The Paradox of the Giver
As we pulled into the parking lot of the FISH Food Bank off of Burnham Drive, AJ and I noticed a few people picking up food. One was an elderly man by himself; the other was a younger woman with a little girl. You could read their faces much like the first page of a worn, secondhand book. Their faces hinted at difficult lives.
Circling around the back, we unloaded AJ’s Jeep. This week at the office we ran a food drive and raffled off a few gift cards to local businesses. Two grateful volunteers ushered bags of food and soap into the building. Later AJ said “I think this is a great way for us to help in our community where there’s clearly a need.”
We all felt great about the experience, and we noticed clients did as well. Some walked into the office wearing masks, but you could still see the little crinkles near their eyes that gave away their smiles alongside their food donations.
Two years ago, I gave a presentation about charitable giving for my Rotary club. During my research for the talk, I stumbled across a series of findings from the Science Generosity Initiative at the University of Notre Dame. They found causal relationships between giving (both time and money) and health. Americans who self-described as “very happy” averaged 5.8 volunteer hours per month. Those who were “unhappy” averaged .6 hours.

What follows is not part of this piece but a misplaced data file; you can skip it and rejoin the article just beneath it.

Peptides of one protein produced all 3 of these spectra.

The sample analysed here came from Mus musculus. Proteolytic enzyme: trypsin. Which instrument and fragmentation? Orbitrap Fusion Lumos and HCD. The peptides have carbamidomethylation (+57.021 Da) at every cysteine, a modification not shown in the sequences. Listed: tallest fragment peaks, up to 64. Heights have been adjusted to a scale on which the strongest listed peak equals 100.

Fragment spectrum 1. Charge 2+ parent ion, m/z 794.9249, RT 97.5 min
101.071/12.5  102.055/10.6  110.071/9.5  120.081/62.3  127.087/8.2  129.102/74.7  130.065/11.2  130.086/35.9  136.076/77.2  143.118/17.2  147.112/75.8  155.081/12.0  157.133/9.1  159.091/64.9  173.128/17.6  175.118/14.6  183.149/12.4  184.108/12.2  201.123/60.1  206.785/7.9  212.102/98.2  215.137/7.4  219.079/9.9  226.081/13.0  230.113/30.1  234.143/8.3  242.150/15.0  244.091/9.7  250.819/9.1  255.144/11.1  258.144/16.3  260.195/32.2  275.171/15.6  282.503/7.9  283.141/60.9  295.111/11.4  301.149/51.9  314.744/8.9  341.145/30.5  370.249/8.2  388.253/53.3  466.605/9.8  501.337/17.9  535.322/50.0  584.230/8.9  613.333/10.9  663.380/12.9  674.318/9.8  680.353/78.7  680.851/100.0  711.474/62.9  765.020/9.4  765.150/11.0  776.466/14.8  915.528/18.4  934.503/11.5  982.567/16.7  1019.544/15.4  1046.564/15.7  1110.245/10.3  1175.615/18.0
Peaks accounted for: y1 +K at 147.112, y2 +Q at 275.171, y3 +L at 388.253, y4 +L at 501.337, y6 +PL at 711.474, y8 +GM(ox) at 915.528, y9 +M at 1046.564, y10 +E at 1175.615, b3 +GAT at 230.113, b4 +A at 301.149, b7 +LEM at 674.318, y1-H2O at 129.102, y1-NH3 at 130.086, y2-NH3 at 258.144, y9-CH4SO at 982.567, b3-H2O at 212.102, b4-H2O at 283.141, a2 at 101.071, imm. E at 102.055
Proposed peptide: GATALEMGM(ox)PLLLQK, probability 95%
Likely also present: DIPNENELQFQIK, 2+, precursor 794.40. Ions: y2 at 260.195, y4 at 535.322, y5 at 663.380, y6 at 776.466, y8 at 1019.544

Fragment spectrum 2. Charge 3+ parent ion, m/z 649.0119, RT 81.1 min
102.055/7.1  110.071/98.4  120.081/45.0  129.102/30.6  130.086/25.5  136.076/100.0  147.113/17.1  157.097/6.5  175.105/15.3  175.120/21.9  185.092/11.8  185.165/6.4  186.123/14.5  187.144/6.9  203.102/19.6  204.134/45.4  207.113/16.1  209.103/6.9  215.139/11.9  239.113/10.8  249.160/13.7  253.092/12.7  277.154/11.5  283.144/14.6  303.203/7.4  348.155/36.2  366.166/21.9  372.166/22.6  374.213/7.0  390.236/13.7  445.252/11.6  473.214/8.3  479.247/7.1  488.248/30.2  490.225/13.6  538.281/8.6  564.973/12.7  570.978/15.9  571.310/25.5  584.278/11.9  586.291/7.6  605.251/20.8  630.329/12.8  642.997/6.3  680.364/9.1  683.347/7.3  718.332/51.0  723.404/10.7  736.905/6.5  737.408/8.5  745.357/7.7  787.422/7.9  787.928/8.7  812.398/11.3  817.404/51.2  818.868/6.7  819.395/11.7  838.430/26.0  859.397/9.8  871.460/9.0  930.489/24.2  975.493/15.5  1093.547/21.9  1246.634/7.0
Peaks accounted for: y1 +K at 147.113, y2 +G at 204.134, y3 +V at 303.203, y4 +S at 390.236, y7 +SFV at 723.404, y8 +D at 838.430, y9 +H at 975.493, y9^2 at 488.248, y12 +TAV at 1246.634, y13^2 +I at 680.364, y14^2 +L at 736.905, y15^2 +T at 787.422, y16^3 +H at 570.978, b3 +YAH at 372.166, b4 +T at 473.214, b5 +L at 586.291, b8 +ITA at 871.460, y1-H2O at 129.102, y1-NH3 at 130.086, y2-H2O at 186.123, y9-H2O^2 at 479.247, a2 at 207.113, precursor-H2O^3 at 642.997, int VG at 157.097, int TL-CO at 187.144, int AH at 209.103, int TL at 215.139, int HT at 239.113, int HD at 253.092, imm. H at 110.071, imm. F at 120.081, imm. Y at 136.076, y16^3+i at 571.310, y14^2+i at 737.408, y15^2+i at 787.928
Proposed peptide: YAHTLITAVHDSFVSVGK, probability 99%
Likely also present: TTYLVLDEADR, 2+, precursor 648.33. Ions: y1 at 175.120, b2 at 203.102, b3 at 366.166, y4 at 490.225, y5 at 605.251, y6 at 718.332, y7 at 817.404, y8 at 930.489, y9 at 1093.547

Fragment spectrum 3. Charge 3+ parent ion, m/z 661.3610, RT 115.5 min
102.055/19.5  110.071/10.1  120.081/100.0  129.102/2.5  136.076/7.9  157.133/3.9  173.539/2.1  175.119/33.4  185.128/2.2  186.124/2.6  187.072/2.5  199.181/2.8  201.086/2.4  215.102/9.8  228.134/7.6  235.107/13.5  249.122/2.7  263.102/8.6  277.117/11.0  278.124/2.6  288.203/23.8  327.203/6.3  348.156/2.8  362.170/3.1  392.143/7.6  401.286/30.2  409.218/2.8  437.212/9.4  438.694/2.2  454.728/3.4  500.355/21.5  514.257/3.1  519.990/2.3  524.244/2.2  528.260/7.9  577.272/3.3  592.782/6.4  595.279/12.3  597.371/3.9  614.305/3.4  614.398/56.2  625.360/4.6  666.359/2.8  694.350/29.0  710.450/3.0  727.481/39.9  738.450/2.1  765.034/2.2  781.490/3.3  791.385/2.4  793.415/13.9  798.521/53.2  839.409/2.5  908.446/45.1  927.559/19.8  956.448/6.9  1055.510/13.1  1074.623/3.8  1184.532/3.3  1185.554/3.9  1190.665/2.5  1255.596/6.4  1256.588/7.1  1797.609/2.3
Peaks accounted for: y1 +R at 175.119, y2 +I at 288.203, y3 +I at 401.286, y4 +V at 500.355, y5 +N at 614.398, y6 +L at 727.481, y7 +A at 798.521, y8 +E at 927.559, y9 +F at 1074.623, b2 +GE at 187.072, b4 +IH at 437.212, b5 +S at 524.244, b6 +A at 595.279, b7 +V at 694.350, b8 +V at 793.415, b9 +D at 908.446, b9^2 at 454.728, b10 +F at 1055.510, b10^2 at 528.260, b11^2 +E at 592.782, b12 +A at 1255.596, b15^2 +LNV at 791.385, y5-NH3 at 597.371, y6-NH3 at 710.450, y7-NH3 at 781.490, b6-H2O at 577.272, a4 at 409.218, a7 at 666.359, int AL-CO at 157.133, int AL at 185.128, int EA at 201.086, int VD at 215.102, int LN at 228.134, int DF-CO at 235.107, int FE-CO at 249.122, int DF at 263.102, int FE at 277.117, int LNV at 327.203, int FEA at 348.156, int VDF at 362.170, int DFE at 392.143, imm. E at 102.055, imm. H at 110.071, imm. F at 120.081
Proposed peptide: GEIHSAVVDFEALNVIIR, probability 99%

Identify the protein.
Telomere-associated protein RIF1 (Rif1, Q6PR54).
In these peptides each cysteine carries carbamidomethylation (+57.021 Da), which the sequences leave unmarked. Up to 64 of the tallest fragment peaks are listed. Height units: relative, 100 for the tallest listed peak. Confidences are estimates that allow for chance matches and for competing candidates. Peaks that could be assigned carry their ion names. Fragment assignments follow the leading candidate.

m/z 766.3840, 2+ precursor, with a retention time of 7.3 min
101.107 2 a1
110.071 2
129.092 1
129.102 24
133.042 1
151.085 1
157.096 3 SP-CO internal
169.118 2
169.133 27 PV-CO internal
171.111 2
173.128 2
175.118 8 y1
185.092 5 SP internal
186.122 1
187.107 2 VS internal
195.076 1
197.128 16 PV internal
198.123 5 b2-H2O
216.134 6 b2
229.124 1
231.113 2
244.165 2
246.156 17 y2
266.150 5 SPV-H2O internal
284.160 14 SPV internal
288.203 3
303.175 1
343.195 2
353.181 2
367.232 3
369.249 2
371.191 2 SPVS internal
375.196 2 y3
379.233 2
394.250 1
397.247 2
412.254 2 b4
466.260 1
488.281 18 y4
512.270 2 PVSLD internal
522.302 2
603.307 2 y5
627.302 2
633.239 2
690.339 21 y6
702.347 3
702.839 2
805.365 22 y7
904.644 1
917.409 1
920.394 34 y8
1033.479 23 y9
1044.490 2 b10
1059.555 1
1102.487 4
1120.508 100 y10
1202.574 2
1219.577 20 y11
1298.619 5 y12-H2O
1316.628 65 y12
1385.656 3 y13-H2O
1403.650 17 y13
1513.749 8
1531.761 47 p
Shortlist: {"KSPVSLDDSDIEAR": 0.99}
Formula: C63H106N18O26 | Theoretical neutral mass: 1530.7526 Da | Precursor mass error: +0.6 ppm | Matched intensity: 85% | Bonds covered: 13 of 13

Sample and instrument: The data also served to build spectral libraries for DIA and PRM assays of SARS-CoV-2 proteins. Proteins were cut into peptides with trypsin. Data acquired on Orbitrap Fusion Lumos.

Economic theory tells us we maximize our utility (happiness) by maximizing our acquisition of goods. Yet as those food bank volunteers wheeled the last of the cereal and pasta away, I felt more fulfilled and “wealthy” after giving. Rather than “money buys happiness,” perhaps it should be “giving buys wealth”. Ebenezer Scrooge might agree with me.
Our perceptions of our own wealth tend to matter more than the raw numbers alone. Having enough to be comfortable is important, but as advisors we see people who struggle to spend money, even though they have plenty.
They do not feel wealthy. The logical part of them agrees they can afford to worry less and spend more, but the emotional part of them is still caught in survival-and-savings mode. That mode detracts from the enjoyment of our hard-earned savings, even if it serves us well initially.
Something we find helpful for those with that “fortunate problem”—consider finding a worthy cause to donate one’s time and resources. It acts as a form of permission (“They need my help; I can afford to lend a hand here. It goes to a good cause.”). In giving, you tend to find much more than you lose: community, a sense of purpose, and the feeling that you are in a position to give to others with less.
Ice Cream and Light Bulbs
“There’s a great, big, beautiful tomorrow
Shining at the end of every day
There’s a great, big beautiful tomorrow
And tomorrow’s just a dream away”
-- Disney’s Carousel of Progress
We were once told by our parents not to talk to strangers, don’t share personal information on the Internet, and never get into unfamiliar vehicles. Today, we summon strangers to take trips in unfamiliar vehicles by inputting personal information on the Internet. Oh, and they often come bearing food and expecting tips.